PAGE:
A/N: By popular demand, I'm beginning this a day early. (My dear readers, forgive me, but... You're gonna be so-rrrrrr-y.) heh
Yeah, that's a cliffy warning. In the very first chapter. Might just as well get used to it, there are quite a few in this book. Because of all four brothers, Leo is the most stubborn and bone-headed of them all. :-p
Once again, the series is as follows: Book 1: Mikey in Love. Book 2: Raph & Ann. Book 3: Donatello Lost. Book 4: Leonardo's Angel.
The usual disclaimer applies. I own no turtles. not a single one. Unless you count the little glass ones that come in the tea-boxes. Those are mine. But they don't fight bad guys and Bishop doesn't want to dissect them and find out what color their organs are. Or maybe he does. You never know with that guy, he's a real nut-case. I'm actually rather glad I don't own him, either. I wouldn't have a clue what to do with him, he doesn't match anything in my house.
I do want to thank the owners and creators of our beloved TMNT for the joy their work has brought to me and for allowing us to tarry with their characters in the world of fan-fiction.
Ok, on with the show!
Chapter 1 -Leap of Faith-
Raphael jumped, knowing the next rooftop was too far away. It wasn't even flat. The old building had a peaked roof with dormers jutting out at various intervals. He knew he'd never make it. He only hoped he could draw enough of the fifty or so Foot soldiers hot on his heels into following him into the foolhardy jump, and give his brothers a chance to escape.
The fight had been raging for a while. Leo was injured, fighting now with one hand, his katana flashing like lightening. There were too many. Raph and Leo had been holding them off, but Mike's leg was bleeding from a sword strike and a Foot's blade had nicked Don with a lucky score to the skin between his plastron and shell. With taunts and by taking down the majority of those he hit with extreme prejudice, Raph managed to draw most of their attention toward him. Raph heard them calling to one another in Japanese.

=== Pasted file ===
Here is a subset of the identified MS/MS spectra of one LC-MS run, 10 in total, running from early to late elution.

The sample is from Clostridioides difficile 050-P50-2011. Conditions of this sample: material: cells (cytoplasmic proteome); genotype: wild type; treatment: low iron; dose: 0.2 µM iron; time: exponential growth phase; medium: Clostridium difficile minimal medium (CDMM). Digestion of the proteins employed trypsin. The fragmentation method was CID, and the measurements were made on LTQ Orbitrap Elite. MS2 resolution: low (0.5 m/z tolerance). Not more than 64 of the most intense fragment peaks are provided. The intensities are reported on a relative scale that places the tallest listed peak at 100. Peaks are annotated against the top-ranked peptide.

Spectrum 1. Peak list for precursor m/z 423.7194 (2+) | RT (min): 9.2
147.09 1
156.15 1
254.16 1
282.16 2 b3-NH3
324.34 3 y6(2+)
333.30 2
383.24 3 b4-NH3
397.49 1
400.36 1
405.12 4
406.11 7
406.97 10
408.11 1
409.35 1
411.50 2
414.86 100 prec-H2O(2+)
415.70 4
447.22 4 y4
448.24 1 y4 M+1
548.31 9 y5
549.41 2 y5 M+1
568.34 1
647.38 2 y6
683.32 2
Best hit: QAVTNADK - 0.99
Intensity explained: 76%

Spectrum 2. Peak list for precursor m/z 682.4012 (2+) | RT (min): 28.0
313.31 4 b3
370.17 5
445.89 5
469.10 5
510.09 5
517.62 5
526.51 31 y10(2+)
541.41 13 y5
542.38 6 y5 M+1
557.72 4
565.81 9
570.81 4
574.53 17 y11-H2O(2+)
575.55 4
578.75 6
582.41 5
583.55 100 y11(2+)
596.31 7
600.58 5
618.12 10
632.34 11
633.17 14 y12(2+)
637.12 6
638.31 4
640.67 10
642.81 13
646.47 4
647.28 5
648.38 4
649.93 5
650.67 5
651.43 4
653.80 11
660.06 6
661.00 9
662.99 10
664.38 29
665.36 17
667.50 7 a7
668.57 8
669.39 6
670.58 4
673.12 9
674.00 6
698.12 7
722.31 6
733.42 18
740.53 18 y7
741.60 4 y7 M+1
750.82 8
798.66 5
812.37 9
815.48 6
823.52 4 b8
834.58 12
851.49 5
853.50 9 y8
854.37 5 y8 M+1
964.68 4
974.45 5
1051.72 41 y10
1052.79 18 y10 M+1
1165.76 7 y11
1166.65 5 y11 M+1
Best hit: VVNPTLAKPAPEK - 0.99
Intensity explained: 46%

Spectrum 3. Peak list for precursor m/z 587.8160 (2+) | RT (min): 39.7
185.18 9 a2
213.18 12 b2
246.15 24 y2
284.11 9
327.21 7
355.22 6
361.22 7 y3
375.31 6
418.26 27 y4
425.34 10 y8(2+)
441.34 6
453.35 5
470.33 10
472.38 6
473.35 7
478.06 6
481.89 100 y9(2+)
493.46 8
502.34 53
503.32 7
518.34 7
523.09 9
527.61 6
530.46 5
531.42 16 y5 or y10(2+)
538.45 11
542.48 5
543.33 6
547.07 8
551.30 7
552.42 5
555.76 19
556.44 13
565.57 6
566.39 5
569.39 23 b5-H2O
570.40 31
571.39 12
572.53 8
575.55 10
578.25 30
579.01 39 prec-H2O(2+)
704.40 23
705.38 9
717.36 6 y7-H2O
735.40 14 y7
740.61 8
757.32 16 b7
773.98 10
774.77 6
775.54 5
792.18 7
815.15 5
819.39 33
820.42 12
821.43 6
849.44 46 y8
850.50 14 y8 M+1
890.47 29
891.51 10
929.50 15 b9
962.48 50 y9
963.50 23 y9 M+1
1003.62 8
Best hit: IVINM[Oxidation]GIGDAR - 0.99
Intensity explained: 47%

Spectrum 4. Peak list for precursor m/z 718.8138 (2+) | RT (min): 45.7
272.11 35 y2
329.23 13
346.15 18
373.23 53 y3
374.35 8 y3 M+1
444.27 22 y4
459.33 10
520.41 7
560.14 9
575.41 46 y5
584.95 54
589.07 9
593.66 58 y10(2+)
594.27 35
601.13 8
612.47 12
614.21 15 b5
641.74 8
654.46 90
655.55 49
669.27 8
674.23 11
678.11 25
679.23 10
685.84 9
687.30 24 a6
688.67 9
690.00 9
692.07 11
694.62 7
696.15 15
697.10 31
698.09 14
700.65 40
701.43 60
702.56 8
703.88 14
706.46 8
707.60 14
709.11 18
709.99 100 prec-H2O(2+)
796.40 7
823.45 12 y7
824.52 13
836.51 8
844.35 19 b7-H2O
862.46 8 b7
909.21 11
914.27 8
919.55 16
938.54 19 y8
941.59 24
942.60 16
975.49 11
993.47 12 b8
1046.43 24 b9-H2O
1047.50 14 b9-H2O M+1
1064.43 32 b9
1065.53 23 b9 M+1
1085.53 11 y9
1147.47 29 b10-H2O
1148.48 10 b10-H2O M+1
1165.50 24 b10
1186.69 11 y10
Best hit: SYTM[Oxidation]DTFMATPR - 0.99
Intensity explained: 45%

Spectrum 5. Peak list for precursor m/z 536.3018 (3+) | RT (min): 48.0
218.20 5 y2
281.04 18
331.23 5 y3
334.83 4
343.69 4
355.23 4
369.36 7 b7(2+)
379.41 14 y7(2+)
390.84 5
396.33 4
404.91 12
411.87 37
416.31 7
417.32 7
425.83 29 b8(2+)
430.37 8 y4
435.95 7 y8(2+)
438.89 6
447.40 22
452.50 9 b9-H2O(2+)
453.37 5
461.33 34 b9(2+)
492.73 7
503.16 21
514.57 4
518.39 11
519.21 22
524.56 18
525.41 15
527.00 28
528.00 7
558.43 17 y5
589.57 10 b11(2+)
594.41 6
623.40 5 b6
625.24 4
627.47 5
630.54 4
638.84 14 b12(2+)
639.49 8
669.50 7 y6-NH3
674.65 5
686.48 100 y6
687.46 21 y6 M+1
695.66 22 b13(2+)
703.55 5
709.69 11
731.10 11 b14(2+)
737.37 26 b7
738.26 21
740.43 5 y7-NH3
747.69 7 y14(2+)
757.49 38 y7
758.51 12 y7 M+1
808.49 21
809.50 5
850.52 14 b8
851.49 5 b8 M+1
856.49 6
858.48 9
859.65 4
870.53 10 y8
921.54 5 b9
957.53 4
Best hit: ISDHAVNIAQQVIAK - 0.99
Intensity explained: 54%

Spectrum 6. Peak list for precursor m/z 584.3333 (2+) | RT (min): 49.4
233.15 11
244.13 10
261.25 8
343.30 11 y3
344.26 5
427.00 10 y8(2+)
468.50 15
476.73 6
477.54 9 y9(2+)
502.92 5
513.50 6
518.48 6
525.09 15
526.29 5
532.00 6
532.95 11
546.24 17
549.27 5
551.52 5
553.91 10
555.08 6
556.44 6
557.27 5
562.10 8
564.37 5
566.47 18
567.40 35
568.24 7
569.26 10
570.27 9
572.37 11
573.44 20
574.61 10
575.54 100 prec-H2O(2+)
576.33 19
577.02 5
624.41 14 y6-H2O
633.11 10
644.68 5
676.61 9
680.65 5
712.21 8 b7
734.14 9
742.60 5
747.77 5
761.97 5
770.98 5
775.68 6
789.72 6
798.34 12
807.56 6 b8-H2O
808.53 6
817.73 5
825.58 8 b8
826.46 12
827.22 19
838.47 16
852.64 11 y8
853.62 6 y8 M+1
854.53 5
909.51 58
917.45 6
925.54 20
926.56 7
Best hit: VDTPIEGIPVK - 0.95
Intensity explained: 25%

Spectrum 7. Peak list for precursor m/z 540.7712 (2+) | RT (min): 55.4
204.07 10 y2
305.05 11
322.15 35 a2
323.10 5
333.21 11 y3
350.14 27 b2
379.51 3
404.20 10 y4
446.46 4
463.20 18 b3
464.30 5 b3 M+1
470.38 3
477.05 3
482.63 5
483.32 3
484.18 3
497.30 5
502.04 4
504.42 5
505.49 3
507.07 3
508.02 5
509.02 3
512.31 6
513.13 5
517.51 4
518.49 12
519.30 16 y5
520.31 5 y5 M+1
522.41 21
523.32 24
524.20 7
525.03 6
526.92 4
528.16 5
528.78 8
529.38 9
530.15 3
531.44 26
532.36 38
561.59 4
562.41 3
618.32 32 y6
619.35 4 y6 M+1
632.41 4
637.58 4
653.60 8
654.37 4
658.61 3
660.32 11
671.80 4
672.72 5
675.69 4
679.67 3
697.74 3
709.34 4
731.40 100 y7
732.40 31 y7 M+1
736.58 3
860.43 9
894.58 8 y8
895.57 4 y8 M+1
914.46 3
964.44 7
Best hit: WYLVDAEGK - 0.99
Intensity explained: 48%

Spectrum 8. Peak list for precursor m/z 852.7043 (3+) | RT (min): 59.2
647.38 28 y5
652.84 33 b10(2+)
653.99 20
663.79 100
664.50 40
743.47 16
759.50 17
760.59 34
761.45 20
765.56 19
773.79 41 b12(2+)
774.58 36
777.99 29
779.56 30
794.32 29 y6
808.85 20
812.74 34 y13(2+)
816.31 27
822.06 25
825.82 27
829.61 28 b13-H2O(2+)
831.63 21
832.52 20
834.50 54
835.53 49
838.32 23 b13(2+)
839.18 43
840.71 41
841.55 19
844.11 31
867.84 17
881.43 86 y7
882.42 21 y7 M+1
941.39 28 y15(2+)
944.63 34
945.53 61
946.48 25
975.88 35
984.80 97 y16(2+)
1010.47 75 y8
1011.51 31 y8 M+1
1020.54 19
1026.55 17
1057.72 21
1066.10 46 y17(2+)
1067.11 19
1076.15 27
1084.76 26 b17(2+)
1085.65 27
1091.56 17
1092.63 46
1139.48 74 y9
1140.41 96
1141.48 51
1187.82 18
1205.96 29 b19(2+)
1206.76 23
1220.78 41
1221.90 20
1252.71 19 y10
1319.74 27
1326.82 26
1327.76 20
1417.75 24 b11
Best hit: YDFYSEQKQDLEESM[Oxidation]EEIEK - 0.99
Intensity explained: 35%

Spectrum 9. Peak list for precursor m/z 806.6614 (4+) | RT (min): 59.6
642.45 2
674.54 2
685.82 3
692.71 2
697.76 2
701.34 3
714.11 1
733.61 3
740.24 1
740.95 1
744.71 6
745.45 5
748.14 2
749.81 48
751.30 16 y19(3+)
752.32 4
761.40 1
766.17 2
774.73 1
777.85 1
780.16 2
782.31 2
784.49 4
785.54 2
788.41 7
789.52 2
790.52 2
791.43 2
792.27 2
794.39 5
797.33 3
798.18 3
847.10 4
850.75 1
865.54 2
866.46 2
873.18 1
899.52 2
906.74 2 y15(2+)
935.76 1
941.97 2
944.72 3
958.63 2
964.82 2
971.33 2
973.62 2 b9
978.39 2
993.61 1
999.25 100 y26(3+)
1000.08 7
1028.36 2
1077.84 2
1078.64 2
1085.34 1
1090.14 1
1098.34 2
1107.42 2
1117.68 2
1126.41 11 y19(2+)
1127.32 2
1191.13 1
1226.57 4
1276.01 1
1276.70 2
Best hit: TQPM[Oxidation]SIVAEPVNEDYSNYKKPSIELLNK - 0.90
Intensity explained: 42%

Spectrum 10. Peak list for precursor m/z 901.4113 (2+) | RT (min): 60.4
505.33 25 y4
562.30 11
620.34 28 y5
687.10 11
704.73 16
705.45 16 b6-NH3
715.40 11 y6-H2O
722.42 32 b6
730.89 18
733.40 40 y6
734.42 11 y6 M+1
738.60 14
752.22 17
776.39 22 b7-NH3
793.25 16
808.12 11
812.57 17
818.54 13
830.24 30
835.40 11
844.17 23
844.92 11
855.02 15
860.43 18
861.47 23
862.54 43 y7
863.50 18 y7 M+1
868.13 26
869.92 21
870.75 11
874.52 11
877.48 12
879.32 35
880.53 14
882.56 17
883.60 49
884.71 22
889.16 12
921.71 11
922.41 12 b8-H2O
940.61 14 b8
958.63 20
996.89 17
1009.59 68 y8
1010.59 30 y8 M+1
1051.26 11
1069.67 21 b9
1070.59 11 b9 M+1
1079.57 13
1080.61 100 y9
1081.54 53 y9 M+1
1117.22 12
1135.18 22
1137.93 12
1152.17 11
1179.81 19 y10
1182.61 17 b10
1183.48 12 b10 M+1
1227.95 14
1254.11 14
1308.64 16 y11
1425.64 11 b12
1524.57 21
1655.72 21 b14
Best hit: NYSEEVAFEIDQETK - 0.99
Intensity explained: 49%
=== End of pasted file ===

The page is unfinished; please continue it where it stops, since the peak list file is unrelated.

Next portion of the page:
Take the red one.
He grinned maniacally. Dat's right, boys. Come after da red one.
He sailed, free falling for a long, breathtaking moment before the side of the building came rushing up. He missed the main roof and grabbed at the gutter, but it slid through his fingers, tearing away skin. His changed momentum carried him into a small dormer roof with a crash that resulted in instant, black unconsciousness.
Below, a young woman was polishing an ancient wooden bench, humming an aimless tune as she rubbed the lemon-scented spray into the wood. The crash made her drop the rag and cringe, staring around in shock. When the shuddering noise stopped, she made her way slowly, cautiously, up the stairs. She looked around the hallway, but saw nothing. The offices were all empty and silent. She even checked the closets expecting to find something, anything, had tipped over, creating such a racket, but still there was nothing out of place. Finally she headed toward the rarely-used storage room toward the back of the building. No one had been in that room in months, and there was little to collapse or fall over in there. Still, it was the only room left, and that crash had come from somewhere.
She reached the door to the storage room, and hesitated. The door was warped, the hinges stiff with age. She slowly pushed it open, wincing at the loud creak and the rattle of debris being pushed across the floor. She blinked. The normally dim, musty storage room was bright, fogged with a hazy glow.
Fire, was the first thought that came to her mind but there was no heat, no choking, smoky smell. The light was steady and clear, not the flickering yellow of flames. She gasped as she stepped into the room, noticing for the first time that the ceiling, indeed, the entire dormer roof was now open to the sky.